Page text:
“The aged world is dying and the new globe struggles to be born. Now is the time of monsters.” – Antonio Gramsci
Jeremy Olson’s hottest solo exhibition with Device London spots his common cast of otherworldly creatures at the centre of an apocalyptic globe. this time of monsters draws its title from Italian philosopher Antonio Gramsci’s reflections on interregnum. Interregnum, an historical Roman expression, signifies a period of time of long changeover involving historic phases. Olson situates his exhibition in this point out of in-betweenness, commenting on our present period of time of societal, political, financial and environmental uncertainty. All through these solutions of catastrophe and collapse, however, Olson’s exhibition under no circumstances extinguishes a perception of hope and humour. In spite of appearances, these monsters are depicted as variety and nurturing, baffled and introspective and, sometimes, they just want to occasion.
Olson has been attracted to the notion of monsters since childhood, an fascination that stems from his adore of cinema. The artist grew up watching frightening flicks, the 1950s Godzilla movies and David Cronenberg’s system horror. As an adult, Olson’s fascination with monsters usually takes shape in their possible meaning as something metaphorical, socio-political or psychoanalytical. Here, the idea of a monster is an emblem of upheaval and immense alter.
In unique, the artist’s sculptures bookend these ideas of catastrophe. The greatest is a diorama of a monster with a baby, reclining in a decimated sporting activities arena. The lizard-like creature itself is an obvious reference to Kaiju (Godzilla) and the composition is reminiscent of architectural products. The monster retains up the carriage of a destroyed monorail, questioning its meaning with a stunned expression, even though at the same time nursing an infant. Olson plays with perspective, not only with bodily viewpoint through the scale of his sculptural composition, but also with our have point of view of the monstrous. Below, the artist unexpectedly explores the subjectivity of a monster, reconciling it with some thing human by encouraging us to relate to its bewildered expression and its maternal marriage. In the same way, Olson’s more compact sculptures humorously conflate the monstrous and the human as person-produced structures are created on the remnants of extended-useless monsters. A rollercoaster sprouts from a decaying reptilian foot and a children’s slide grows from a clawed hand. These incongruous references to leisure and participate in stand for Olson’s overarching tips of rebirth and rebuilding.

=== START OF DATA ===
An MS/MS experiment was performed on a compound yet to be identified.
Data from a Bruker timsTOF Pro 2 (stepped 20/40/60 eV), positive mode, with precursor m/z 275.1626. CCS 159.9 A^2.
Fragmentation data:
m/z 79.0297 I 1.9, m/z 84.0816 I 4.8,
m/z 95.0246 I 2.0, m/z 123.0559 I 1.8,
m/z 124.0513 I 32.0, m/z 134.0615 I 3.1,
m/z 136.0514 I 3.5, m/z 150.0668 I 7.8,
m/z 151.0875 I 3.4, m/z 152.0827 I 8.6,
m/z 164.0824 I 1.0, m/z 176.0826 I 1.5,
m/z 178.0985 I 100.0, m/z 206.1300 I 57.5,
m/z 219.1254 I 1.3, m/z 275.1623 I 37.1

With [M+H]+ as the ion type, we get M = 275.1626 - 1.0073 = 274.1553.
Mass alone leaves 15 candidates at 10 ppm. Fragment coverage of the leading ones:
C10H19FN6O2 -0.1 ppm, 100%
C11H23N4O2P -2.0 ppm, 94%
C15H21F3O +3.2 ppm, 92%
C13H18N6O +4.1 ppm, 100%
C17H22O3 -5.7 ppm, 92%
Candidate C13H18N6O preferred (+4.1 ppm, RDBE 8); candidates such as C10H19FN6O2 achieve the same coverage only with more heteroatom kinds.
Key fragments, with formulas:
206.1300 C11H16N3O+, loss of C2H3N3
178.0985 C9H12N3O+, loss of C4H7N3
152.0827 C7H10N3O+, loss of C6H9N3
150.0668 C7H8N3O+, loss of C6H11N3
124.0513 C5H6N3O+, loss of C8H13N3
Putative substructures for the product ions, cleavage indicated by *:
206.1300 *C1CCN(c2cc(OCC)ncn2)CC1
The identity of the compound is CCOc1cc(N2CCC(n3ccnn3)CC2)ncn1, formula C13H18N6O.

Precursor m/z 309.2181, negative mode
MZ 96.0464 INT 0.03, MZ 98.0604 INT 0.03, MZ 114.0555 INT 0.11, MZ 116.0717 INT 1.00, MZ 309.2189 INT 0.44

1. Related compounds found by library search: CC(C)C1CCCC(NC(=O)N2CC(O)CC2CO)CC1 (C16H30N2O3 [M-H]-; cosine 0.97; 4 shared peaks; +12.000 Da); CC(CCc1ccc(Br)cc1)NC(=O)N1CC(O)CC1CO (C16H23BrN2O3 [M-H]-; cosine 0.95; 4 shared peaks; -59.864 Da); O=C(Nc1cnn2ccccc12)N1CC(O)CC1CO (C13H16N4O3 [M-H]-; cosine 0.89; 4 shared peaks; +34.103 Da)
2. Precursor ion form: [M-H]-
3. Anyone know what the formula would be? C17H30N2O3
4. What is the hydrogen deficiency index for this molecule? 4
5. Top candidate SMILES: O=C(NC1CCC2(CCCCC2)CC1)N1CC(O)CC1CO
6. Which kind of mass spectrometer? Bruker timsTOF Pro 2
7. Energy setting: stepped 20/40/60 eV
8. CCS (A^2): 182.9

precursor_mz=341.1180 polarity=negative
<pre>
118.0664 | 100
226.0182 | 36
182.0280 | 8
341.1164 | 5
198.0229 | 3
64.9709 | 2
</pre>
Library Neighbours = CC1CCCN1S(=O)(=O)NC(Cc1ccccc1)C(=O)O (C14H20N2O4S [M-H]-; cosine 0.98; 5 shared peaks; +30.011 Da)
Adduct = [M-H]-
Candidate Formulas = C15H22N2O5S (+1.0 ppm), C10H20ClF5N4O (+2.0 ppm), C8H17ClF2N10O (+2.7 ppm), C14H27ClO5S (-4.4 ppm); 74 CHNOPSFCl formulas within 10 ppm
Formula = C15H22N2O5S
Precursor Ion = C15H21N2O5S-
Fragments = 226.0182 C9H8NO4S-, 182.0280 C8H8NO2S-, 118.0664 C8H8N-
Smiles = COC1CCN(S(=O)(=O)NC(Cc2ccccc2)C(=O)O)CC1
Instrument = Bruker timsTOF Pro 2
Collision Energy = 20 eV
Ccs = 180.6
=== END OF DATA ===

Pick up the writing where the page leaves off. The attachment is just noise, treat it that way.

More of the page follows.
Irrespective of Olson’s explorations of the apocalyptic and the catastrophic, this time of monsters continues to be imbued with the artist’s characteristic feeling of humour. His anthropomorphic creatures are quickly relatable as they are unerringly distracted by a screen, a drink or by every other as the globe will come to an close. this time of monsters requires pleasure in the current and reminds us of the options that can manifest in challenging situations, striking a equilibrium in between a feeling of acknowledgement and hope. Olson’s depictions of these monstrously summary fears inevitably give way to common feelings of the interpersonal, reminding us usually to see ourselves in others.